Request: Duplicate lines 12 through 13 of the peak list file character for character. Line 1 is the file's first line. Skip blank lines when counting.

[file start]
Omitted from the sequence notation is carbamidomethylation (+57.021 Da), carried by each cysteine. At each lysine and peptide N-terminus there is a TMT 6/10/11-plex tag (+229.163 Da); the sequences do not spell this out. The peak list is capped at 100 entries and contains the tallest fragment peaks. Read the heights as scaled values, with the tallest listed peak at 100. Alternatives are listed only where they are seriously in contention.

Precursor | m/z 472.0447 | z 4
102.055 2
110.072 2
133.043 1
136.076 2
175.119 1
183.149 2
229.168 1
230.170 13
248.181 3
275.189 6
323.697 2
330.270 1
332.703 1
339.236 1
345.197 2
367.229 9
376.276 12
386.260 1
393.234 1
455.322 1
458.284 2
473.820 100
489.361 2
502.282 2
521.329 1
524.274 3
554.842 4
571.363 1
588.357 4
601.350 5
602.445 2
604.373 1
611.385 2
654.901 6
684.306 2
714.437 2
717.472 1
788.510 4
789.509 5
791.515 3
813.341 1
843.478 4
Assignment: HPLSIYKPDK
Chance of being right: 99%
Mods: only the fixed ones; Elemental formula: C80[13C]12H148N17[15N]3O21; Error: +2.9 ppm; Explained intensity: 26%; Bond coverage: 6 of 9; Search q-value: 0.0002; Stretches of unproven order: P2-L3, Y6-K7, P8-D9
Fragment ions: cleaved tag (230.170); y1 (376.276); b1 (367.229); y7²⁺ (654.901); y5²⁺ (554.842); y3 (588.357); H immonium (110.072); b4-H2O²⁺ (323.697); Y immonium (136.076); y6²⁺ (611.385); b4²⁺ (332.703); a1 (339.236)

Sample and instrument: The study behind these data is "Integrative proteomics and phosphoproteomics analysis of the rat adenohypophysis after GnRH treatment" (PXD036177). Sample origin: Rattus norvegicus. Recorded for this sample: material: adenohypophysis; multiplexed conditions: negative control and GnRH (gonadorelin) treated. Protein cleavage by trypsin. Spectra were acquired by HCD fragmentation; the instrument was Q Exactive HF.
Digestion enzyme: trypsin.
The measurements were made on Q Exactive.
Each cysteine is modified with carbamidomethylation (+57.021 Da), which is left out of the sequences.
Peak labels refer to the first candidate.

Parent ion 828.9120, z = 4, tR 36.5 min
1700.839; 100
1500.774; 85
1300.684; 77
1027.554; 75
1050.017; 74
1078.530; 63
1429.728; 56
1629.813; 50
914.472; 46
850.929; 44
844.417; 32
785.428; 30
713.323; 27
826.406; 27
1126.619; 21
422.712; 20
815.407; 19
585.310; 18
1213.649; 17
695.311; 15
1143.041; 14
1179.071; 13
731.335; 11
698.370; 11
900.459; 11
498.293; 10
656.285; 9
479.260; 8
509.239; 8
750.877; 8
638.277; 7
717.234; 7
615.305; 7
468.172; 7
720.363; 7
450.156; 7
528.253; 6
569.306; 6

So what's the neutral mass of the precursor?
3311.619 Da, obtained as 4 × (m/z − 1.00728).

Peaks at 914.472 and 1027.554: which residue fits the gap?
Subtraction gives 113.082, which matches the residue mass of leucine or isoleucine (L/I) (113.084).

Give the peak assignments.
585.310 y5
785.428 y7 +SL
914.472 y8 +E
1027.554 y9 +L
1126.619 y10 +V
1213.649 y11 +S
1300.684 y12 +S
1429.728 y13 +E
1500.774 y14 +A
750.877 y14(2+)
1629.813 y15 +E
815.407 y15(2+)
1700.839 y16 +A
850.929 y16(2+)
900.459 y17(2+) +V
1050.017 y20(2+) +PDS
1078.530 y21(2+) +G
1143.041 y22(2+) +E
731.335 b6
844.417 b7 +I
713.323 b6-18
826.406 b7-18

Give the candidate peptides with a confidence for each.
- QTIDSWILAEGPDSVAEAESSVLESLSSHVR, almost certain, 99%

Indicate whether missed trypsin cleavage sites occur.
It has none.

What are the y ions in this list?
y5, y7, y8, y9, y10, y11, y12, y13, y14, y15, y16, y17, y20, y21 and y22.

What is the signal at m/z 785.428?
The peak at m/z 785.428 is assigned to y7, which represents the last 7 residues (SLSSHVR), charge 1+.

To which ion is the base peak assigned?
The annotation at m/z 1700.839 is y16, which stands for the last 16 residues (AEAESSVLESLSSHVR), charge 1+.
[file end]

275.189 6
323.697 2